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Fuel Tank Replacement

Murre, Mariner 31

Hull 150, 1972

Winter, 2006

San Francisco, CA


I replaced Murre’s fuel tank in 2006 because I was rebuilding the cockpit well and so had the area opened up. 


The mild steel tank hadn’t given me any real trouble—it didn’t leak or seep—even though by the time I bought the boat it was already over 30 years old.  But its exterior suggested better days were a memory, and its interior hinted things could go badly soon and without much notice.  Large rust blooms were visible in places that had already been repainted at least once, the bottom of the dip stick tended to come up rusty at the tip, and brown rust flakes swam around in small, mean looking schools in the fuel filter bowl. 


And a way to resuscitate the old codger was not obvious, either.  Water that had collected under the fuel over the decades (little as it may have been) could not be got out because the drain valve was not located at the exact bottom of the tank; nor was the fill fitting large enough to allow a professional fuel polishing hose. 


Since the cockpit had been removed, the hour had arrived, so out came the tank.




Finding a replacement required choosing one of several standard fuel tank materials and deciding between custom fabrication or a factory made, off-the-shelf solution.  


Off-the-shelf tanks were easiest to come by and inexpensive, but finding the right size and shape was not.  This was an unfortunate discovery as my tank sourcing began after the cockpit project was well underway but not particularly well in hand, so I didn’t feel up to the task of customizing the area as other Mariner owners have done. 


I did find that many a local boat yard would do custom tank work, but the quotes (to a one) served to remind that, contrary to what we were taught in school, the French Revolution didn’t really eliminate snobbish, aristocratic, and expensive tendencies in yachting.  “It’s just a tank!” I’d gasp as the yard boss presented me with his corpulent quote.  “Oh, well, lots of overhead”, he’d say, suggesting by his wink that if I were worried about such a thing as mere price I’d chosen the wrong pursuit.  Murre had taught me this lesson long ago, and it didn’t need any reaffirming.  “What’s that?” I’d say, attempting to deflect attention from my ashen face by pointing to a 75 foot, carbon fiber spar so light it was nearly blowing off its stand in the afternoon breeze.  “Oh, that’s a new spinnaker pole for Larry Ellison,” would say the boss, “100K. Please excuse me while I take this call.”


So I pressed on, and after some searching found a lone, mostly-retired fabricator way up in Eureka who was happy to do custom work at a factory price.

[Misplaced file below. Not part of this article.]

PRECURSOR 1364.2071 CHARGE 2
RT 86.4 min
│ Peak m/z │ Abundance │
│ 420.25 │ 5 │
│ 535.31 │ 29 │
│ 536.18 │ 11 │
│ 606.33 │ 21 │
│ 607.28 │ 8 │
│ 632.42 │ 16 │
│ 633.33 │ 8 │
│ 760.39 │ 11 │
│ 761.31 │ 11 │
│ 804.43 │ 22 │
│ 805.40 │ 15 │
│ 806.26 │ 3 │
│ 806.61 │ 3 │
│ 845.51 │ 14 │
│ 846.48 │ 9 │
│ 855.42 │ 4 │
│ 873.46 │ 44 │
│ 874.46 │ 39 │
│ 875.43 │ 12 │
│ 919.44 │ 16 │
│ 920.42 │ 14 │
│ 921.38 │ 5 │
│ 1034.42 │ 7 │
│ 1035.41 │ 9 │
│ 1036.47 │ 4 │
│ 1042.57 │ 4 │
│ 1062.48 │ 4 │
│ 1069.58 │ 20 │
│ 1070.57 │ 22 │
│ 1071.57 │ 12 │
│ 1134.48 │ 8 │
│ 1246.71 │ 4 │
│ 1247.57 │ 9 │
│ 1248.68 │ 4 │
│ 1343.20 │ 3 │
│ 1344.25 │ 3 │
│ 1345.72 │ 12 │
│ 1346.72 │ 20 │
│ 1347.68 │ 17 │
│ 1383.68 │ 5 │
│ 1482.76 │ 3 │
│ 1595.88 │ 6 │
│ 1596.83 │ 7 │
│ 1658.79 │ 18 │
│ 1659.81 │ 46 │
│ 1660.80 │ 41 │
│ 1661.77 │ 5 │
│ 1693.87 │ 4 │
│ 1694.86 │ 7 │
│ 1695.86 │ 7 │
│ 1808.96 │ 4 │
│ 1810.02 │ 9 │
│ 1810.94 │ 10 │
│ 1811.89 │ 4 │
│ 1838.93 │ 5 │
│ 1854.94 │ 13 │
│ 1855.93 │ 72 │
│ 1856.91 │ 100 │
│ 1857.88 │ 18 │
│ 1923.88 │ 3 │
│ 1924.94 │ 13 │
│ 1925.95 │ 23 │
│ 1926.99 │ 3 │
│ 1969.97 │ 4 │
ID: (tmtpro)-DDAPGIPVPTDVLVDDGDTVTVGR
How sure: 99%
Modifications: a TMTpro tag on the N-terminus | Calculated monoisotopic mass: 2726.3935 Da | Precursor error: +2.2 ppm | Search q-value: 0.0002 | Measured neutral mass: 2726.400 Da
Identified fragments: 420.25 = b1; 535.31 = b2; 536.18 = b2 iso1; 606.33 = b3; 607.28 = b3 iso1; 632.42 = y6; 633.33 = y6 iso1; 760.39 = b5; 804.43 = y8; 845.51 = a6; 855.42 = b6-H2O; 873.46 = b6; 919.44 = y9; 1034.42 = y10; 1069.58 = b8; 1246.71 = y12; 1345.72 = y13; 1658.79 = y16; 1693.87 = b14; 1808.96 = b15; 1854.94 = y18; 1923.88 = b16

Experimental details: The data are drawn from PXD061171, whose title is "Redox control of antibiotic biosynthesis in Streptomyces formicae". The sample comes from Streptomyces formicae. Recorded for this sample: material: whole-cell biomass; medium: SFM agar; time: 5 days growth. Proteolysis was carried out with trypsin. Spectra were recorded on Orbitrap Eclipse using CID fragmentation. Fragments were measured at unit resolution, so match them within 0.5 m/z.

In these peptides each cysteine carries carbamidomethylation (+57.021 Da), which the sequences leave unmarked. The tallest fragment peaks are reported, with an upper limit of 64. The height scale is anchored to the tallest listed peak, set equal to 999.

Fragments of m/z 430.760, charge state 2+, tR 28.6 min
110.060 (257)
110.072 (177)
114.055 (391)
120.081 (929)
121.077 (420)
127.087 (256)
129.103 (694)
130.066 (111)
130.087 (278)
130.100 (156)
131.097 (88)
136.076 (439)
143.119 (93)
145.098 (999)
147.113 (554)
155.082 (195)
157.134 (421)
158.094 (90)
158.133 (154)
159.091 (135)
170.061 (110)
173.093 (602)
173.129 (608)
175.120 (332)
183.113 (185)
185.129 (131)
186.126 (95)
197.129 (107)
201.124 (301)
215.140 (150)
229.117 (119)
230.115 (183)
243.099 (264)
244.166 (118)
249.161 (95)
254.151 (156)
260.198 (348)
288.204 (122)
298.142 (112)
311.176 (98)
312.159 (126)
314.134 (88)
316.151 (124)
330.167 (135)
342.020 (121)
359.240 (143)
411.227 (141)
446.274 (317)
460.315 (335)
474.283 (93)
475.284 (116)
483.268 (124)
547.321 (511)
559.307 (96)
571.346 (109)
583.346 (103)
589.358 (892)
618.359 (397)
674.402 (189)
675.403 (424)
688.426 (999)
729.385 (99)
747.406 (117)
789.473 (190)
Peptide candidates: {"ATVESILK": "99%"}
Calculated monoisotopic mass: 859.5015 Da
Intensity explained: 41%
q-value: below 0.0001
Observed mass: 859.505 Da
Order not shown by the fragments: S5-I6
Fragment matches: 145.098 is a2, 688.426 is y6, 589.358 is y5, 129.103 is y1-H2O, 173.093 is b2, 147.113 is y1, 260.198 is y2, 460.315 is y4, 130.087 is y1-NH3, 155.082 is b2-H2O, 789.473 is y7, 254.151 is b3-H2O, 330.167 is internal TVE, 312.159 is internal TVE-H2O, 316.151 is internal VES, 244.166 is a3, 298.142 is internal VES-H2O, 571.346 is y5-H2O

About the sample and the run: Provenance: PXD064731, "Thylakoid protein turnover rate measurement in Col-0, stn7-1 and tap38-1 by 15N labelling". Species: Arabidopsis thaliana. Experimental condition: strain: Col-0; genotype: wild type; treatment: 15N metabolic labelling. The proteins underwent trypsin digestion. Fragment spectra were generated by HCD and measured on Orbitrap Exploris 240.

Next came the choice of metals.  Stainless steel and aluminum are now the standard, but I opted for the original mild steel for several reasons: 1) it was cheaper—though not by enough to warrant the choice; 2) both stainless and aluminum are said to resent standing salt water and given the fuel tank’s location, I was hard pressed to guarantee a entirely dry life, even with a new cockpit overhead; 3) my ground tackle in the bows weighs 150lbs, which means I don’t need weight savings at the stern.   The original material proved its worth by lasting 30 years.  Certainly it’s as fine a choice now as then.





Tank Specifications



Judging by its weight, the original tank was constructed of 12 gage mild steel, and that is the gage I ordered for its replacement.  I only made three small changes to the design: 1) an access hatch was added where the old fill fitting had been; 2) the fill fitting was moved slightly aft; 3) the drain valve fitting was moved to the dead forward part of the bottom panel (as opposed to near, but not at, the bottom of the front panel).  The reason for these changes was to provide easy cleaning and draining options as their lack was the death of the elder tank.


In case the measurements in the above drawing are not clear, they are as follows. 



Front panel

24” wide

17 ½” high


Top Panel

24” wide

32” long


Side Panel

17 ½” tall (front)

32” long (top)

33 ½” long (bottom)

7 ½” tall (back)


Description of Fittings

Fill = threaded female fitting to take 2” brass pipe

Access = 6” diameter opening with bolted covering plate and rubber gasket         


All other fittings are 3/8” threaded female, welded to tank

A = Out to primary filter, centered and roughly 2 ½” above bottom of panel

B = Drain valve, at extreme forward of bottom panel, roughly 6” in from the starboard side